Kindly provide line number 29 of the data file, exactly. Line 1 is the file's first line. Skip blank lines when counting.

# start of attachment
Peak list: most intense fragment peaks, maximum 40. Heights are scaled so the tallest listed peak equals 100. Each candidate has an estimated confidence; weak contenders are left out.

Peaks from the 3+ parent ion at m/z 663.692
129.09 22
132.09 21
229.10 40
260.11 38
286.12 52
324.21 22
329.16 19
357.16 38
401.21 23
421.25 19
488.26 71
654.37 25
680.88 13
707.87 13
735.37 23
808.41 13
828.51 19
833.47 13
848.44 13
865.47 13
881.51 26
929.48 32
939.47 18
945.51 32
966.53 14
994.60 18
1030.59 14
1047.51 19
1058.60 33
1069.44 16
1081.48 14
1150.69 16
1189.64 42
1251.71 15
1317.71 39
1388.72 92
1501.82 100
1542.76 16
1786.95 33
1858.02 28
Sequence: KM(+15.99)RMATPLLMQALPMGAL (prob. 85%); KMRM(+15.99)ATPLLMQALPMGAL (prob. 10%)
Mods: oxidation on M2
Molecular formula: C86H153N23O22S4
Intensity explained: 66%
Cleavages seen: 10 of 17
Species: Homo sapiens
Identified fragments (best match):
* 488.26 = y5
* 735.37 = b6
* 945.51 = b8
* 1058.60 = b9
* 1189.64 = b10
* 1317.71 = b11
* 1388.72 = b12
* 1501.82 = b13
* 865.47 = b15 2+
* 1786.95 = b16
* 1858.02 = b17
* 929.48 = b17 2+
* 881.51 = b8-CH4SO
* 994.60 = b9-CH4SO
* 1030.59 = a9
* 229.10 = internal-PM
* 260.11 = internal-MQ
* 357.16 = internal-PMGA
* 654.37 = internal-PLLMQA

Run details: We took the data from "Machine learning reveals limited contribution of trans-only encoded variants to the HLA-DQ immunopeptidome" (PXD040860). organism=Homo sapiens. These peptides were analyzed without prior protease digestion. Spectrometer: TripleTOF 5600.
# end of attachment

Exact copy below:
1030.59 14